Disaster Clean Up
Before the great rebuilding can begin, the houses that are structurally sound need to be cleared of all remaining contents and gutted. Many different organizations are doing house gutting for low income home owners who don’t have the insurance to cover the cost of hiring professionals. This is probably the greatest single use of unskilled volunteer time in the short term. Some of these services are free; others charge a fee to the home owner to cover the cost of outfitting volunteers in Tyvek suits, boots, rubber gloves and masks to protect them from mold and other hazardous materials. Some organizations require volunteers to bring their own protective gear or pay for it once they are on site. If you have mold or dust allergies or other breathing problems, this is not for you. If you are sensitive to heat, you do not want to be doing this work in the summer.
Grassroots outfits that sprang up after Hurricane Katrina are more flexible than most of the established disaster relief efforts as far as time commitment, although all organizations who do this kind of work would rather have you for a week, especially if they are providing your protective gear. If you can bring or pay for your own gear, Common Ground Relief, and Relief Spark can use people who only have a few days. Each organization does its own variation of orientation and safety training. Be sure to ask if there will be a site supervisor at each house gutting location.
Common Ground Relief, with the motto “Solidarity, Not Charity,” promotes the involvement of local residents working with volunteers in the clean up and rebuilding effort. They offer a more diverse selection of volunteer possibilities including a health clinic, women’s shelter, temporary housing, kids and community project, environmental projects and advocacy efforts.
Emergency Communities set up a temporary kitchen, the Made with Love Cafe, and community center in St. Bernard Parish, about 10 minutes from the French Quarter. Run by volunteers camped out at the site with solar showers and porta-potties, the Cafe fed thousands of relief workers and residents and became a meeting place for residents to get out and be with their neighbors, rather than sitting at home in their FEMA trailers. The Made with Love Café served its last meal May 31st, but the team is relocating to an elementary school being set up to house volunteers in Violet, about six miles away. Emergency Communities will be running the kitchen, which will serve 1500 volunteers plus local residents working on their homes. The new location is still in St. Bernard Parish, about a 20-minute drive from the French Quarter. All of the 26,900 homes in St. Bernard Parish were left uninhabitable after Hurricane Katrina. Five out of six homeowners had no flood insurance. (Update February 2007 – Emergency Communities has re-opened in New Orleans in the 9th Ward.)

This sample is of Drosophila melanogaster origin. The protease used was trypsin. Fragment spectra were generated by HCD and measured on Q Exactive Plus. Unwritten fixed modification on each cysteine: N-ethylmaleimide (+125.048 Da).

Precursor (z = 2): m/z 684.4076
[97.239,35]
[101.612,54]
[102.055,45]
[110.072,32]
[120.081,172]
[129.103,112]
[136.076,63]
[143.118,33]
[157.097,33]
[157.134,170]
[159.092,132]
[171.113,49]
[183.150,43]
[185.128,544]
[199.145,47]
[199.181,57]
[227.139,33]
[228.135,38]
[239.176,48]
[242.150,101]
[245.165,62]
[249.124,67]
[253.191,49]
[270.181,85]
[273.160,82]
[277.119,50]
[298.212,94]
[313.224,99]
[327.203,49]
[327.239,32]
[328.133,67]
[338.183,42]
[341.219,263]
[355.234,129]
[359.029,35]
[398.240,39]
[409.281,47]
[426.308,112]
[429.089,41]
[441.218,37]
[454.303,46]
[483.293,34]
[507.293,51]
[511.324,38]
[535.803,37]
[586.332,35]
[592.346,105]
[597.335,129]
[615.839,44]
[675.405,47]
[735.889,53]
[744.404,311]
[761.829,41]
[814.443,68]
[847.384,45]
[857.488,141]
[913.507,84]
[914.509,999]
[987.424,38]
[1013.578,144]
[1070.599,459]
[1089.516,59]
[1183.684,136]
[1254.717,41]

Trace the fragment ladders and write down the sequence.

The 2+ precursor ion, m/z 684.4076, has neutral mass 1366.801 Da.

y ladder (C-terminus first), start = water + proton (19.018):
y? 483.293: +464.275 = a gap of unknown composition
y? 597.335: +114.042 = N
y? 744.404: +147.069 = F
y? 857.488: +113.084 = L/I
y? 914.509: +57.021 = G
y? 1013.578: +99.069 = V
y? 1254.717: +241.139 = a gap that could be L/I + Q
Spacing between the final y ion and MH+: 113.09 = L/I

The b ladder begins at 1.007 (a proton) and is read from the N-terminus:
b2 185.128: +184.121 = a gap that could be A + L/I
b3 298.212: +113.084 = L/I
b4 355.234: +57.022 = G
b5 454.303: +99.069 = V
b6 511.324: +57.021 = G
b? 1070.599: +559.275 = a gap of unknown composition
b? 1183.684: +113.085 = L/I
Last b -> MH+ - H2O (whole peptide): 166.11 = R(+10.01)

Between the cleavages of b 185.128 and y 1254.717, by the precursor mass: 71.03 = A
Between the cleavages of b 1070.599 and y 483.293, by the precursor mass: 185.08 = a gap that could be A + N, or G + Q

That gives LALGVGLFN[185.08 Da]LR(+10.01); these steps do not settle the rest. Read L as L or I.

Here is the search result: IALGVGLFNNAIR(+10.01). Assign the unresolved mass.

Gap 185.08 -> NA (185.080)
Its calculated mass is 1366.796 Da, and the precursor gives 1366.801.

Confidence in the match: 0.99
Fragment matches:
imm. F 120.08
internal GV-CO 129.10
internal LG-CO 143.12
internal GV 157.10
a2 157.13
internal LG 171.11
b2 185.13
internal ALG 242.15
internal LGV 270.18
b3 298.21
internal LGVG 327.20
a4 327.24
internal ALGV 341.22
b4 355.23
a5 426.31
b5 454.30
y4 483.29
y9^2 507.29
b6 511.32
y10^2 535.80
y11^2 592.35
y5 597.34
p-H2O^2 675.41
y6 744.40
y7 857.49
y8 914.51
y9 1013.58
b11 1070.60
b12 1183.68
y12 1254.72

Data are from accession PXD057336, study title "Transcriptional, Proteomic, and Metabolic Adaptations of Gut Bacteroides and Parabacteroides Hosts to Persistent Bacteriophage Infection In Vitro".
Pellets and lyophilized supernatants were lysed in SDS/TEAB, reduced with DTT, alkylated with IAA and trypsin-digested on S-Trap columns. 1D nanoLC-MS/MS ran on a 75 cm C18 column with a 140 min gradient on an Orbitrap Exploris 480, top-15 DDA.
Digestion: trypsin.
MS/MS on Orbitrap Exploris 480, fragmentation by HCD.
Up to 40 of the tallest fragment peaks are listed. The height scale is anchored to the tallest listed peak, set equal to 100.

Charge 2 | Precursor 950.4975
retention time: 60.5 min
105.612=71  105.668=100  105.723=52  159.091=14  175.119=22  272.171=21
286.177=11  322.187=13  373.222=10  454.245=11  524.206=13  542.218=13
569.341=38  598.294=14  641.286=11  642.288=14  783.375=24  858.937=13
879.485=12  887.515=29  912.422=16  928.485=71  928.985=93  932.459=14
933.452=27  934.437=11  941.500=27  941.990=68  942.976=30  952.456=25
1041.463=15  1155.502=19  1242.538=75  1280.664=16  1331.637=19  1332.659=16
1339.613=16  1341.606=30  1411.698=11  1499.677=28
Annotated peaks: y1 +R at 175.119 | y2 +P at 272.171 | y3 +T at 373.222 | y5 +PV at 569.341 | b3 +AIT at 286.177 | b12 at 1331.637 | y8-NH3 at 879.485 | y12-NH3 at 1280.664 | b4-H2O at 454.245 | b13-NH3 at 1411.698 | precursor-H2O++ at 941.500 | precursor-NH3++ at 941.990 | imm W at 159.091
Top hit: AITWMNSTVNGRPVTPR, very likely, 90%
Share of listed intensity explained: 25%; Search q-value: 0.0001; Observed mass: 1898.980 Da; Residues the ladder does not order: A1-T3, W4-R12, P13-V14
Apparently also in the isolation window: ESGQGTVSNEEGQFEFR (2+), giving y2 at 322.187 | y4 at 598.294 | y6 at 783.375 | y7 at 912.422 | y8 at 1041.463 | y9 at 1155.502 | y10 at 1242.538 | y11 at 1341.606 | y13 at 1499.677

Becky Zahari started the Katrina Krewe with 15 volunteers who were tired of looking at all the debris strewn along the city’s streets. The group picked up trash along major thoroughfares one neighborhood at a time, attracting hundreds of volunteers from all over the world to their half-day clean ups. On my visit in April 2006, actress Paula Patton from Los Angeles, was working up a sweat picking up trash on her day off from shooting the film Déjŕ Vu with Denzel Washington. Other volunteers helping out that Wednesday morning were individuals, families and church groups from Boston, Jackson, Wyoming, Grand Rapids, Michigan, and from cities around New Orleans. “It makes me proud to be part of a country whose citizens care about other citizens of this country,” says Richard Druant, a retired New Orleans police officer, whose home in nearby Kenner had about $20,000 in wind and rain damage. “I’ve been coming every Wednesday for about 10 weeks, and have worked along side people from all over,” he says. “People don’t come here for recognition. They come because they care.”
Through the spring, the Katrina Krewe went out twice a week on Wednesday and Saturday mornings, but they are cutting back to once a month through the heat of the summer and reevaluating after that. Other church and community groups will be picking up some of the slack, organizing their own neighborhood clean ups. Both the monthly Katrina Krewe clean ups and the efforts organized by partner organizations are posted on the Katrina Krewe’s website, www.cleanNO.org.
Habitat for Humanity is not the only organization working on the reconstruction of New Orleans, but it is the easiest one for voluntourists to access. Habitat has already begun construction on the Musicians’ Village in New Orleans’ Upper 9th Ward. The first phase of the project includes 70 new homes. Habitat’s “build by numbers” model allows unskilled volunteers to assemble houses under the watchful eye of site supervisors.
In areas that were less impacted by the flood, non-profit arts and social service organizations have been able to get back into their buildings and start putting things to rights, but they remain extremely short staffed. These organizations can benefit from even a few hours of assistance in any number of capacities. If there is an organization that you volunteer for in your own community, chances are their counterpart in New Orleans could use your help.
Gardening. For people who love to garden, or anyone who doesn’t mind pulling a few weeds, the Longue Vue House and Gardens, the Audubon Zoo and other Audubon Nature Institute properties and many other City and State Parks in the area need help restoring and maintaining their gardens.